WORK-LIFE FLUIDITY IS A THING AMONG CANDIDATES

 


Work-life fluidity is a thing among job candidates during the Great Resignation, according to data from professional staffing firm Kforce Inc. (NASDAQ: KFRC). To back this up, Kforce said its recent survey of 1,500 US job seekers found that 70% said they would be most interested in flexible hours or the freedom to choose where they work when considering a job offer.

“Work-life fluidity is really creating more of a coexisting balance between work and life: that an employee can definitely have it all, but they now must set different boundaries … since many are working and living in the same place,” said Lindsay Weakley, Kforce’s senior VP of talent acquisition.

Previously, many people compartmentalized their days into work-life and home-life with little room to transition between the two during the day, Weakley said. That structure has gone out the window as employees switch rapidly between their daily tasks, jumping from school pick-up lines to conference calls to errands to team meetings.

Kforce also released information on other trends in the Great Resignation from its research:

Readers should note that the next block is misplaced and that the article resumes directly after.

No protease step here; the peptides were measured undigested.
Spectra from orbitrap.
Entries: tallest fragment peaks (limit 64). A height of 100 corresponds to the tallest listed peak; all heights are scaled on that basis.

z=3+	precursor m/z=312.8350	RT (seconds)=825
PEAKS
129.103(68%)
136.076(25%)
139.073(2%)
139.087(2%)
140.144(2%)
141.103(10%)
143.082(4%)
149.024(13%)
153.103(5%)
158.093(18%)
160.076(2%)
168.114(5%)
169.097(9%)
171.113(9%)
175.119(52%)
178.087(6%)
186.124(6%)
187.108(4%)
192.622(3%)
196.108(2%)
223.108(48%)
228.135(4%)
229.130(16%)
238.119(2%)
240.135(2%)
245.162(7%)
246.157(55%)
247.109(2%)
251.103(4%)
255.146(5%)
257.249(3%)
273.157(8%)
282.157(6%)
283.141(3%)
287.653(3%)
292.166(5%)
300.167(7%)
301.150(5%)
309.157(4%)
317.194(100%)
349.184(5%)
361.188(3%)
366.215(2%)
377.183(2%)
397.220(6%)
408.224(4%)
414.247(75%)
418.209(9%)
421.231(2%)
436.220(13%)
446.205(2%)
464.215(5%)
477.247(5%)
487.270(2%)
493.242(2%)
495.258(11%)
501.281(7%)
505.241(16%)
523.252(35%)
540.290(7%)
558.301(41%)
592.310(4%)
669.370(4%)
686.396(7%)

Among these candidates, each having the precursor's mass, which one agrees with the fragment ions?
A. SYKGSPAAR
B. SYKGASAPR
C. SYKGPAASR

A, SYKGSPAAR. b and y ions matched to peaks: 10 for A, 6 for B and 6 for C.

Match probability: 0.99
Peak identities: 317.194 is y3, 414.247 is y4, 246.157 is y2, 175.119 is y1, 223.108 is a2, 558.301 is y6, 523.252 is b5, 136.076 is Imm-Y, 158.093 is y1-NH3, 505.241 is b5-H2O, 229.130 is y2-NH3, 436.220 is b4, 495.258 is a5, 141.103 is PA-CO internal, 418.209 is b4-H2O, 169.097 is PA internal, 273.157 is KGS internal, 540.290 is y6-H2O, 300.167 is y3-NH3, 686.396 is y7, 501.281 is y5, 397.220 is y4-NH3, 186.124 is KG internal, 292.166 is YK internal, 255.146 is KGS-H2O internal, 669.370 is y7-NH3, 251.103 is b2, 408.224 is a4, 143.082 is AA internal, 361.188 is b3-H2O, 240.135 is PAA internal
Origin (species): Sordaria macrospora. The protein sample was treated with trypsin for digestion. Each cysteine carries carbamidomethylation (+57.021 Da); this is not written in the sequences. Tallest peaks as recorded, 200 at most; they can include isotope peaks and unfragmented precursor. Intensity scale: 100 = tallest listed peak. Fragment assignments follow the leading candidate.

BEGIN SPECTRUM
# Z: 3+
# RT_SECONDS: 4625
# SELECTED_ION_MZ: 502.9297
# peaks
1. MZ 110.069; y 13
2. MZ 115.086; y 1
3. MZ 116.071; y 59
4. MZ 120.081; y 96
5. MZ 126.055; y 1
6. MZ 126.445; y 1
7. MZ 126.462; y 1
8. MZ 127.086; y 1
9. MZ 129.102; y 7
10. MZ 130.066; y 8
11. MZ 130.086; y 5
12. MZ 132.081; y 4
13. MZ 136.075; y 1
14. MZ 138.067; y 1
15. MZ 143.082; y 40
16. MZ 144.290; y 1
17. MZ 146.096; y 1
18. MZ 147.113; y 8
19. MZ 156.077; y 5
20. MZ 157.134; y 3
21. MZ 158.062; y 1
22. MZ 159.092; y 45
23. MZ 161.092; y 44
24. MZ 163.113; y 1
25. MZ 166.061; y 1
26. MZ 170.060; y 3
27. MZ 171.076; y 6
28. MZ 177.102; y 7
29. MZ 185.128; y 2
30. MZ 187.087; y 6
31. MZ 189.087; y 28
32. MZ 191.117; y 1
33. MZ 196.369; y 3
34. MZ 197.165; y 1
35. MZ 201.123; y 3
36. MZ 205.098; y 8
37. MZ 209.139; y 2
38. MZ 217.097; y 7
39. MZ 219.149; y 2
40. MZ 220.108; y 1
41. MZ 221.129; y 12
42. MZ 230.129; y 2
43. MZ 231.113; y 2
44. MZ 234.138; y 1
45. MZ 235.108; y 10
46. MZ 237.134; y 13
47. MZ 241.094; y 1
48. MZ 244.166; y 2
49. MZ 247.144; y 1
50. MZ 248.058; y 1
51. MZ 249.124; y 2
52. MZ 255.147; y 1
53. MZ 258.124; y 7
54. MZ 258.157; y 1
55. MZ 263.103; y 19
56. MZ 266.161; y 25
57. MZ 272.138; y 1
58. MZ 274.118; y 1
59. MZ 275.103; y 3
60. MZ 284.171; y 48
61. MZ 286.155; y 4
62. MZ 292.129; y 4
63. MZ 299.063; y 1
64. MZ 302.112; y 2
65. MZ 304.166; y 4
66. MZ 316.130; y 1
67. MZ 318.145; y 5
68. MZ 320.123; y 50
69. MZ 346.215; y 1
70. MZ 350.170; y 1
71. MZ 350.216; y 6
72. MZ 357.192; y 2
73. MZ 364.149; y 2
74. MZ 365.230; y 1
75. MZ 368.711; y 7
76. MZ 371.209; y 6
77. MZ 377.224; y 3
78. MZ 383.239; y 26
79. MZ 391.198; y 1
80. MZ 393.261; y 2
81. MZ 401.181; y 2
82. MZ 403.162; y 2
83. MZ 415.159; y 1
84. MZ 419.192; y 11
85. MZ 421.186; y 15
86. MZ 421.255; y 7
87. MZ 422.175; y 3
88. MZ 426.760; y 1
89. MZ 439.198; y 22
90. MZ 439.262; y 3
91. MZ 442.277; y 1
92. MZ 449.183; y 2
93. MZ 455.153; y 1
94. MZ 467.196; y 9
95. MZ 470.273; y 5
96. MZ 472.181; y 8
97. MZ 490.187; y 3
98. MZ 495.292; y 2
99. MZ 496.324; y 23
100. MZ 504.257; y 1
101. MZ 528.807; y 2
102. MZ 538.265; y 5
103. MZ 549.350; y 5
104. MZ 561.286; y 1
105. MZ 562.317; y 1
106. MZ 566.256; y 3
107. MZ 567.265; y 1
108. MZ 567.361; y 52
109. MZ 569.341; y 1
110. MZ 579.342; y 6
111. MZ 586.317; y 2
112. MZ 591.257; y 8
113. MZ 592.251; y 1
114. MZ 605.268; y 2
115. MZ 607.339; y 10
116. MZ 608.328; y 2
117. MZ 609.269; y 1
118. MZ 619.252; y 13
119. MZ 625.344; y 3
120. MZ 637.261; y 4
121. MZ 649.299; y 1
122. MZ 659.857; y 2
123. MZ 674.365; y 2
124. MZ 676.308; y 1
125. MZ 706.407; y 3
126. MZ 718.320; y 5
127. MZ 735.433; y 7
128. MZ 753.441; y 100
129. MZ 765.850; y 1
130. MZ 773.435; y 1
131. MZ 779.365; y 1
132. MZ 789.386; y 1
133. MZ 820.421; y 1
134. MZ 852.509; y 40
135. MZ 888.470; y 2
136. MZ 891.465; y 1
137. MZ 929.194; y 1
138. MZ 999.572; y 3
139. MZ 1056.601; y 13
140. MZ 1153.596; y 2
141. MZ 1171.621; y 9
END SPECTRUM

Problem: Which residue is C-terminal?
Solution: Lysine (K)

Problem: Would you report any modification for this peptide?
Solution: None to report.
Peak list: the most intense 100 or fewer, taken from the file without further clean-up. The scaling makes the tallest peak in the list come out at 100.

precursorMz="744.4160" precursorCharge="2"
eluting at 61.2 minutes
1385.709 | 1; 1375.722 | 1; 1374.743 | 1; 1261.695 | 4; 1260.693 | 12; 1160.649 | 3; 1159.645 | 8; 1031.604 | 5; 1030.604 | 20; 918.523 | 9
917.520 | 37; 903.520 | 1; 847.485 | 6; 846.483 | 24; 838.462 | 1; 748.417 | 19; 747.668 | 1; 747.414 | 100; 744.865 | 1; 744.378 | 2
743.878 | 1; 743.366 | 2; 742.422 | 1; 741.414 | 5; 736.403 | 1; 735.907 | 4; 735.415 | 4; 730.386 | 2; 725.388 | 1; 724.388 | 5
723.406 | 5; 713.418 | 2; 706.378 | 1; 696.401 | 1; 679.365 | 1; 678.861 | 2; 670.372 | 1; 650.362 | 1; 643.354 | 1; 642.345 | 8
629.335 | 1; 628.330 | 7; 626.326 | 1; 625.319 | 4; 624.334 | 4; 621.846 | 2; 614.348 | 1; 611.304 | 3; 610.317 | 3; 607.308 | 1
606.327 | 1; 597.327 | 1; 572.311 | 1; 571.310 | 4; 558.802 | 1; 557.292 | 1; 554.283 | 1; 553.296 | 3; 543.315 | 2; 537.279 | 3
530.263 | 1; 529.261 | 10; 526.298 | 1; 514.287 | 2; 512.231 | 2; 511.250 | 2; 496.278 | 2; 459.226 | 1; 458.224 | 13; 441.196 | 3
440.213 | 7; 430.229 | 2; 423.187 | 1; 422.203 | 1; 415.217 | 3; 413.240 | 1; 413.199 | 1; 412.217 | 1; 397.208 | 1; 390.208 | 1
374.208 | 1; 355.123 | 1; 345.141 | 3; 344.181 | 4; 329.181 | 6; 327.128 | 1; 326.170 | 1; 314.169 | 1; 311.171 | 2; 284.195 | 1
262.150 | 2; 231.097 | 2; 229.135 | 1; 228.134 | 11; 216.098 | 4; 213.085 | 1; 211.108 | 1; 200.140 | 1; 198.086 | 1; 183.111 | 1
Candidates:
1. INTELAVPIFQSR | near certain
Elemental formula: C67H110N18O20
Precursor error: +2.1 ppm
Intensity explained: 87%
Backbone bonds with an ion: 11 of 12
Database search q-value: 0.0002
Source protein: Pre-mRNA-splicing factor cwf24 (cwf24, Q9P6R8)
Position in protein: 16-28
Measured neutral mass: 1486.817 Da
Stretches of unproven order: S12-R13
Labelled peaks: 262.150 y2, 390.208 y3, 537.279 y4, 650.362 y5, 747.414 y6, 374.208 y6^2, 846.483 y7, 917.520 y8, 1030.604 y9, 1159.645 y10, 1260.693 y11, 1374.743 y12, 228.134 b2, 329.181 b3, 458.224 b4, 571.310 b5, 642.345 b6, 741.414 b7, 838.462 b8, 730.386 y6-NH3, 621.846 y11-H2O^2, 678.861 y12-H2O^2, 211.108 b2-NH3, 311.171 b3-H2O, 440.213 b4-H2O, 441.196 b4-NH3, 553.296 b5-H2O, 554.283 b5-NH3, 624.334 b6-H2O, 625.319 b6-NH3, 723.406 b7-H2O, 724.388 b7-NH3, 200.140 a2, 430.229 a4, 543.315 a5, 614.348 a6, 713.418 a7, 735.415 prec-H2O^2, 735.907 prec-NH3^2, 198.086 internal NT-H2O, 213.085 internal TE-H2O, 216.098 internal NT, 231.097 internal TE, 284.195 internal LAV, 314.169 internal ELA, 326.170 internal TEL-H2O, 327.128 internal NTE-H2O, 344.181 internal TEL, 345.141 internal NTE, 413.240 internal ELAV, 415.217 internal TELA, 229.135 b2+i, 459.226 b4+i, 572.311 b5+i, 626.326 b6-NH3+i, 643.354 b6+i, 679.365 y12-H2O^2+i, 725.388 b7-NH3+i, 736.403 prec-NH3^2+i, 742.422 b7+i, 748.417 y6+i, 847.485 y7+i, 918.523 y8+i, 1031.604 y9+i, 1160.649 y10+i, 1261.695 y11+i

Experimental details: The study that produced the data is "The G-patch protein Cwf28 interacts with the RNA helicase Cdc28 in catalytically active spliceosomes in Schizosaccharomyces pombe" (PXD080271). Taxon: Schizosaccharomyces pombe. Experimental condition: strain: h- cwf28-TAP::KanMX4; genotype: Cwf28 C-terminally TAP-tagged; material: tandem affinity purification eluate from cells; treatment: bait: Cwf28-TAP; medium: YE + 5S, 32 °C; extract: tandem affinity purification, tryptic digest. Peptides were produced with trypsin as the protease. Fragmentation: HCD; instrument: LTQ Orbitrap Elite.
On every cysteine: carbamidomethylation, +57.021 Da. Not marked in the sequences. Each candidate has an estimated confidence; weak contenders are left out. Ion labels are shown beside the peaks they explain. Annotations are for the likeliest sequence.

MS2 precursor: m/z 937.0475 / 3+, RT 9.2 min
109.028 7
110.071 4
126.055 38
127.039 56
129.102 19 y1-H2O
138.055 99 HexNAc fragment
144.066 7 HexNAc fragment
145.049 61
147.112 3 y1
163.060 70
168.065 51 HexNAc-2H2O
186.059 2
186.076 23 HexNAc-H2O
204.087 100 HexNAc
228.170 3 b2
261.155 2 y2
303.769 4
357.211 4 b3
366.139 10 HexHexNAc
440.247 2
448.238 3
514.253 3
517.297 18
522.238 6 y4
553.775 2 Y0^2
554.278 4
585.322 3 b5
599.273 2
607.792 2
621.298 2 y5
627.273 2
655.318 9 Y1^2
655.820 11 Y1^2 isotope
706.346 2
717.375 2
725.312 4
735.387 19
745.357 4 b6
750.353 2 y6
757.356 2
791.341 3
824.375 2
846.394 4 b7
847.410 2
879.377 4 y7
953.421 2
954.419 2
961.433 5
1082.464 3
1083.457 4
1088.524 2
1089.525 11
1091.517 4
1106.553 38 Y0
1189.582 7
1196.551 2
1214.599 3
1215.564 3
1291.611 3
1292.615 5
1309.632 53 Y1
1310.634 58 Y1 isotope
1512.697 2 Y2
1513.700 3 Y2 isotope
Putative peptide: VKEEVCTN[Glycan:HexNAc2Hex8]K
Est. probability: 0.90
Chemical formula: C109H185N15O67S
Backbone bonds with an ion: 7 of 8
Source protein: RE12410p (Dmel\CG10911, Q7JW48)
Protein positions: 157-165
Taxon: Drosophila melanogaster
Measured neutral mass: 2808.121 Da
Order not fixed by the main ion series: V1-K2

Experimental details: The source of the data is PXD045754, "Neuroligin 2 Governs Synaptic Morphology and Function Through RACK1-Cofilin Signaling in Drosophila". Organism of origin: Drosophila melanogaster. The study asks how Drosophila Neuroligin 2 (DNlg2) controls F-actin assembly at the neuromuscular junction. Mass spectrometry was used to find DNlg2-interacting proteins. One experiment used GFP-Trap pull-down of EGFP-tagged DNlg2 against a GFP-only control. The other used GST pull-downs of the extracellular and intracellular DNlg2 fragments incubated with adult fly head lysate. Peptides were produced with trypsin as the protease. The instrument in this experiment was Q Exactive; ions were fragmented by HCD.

Embrace new strategies to identify and attract top talent. As the Great Resignation persists, employees are empowered to build careers driven by personal motivators and choices. Companies have an opportunity to respond to this phenomenon by embracing innovative methods of attracting and retaining talent. “Organizations should expand their scope beyond local talent,” said Greg Glass, Kforce’s senior VP of human resources. “By embracing hybrid and/or remote models, companies open themselves to a more diversely qualified pool of candidates.”

Talent development is crucial for establishing dynamic workforces. One of the most significant shifts in the pandemic era is an increased focus on performance and impact versus the time spent in-seat. However, the diminished in-person face time means employees must put more effort into self-advocating, building trust with leadership, and making their contributions known. The survey found 65% said the pandemic made them want to grow their skills.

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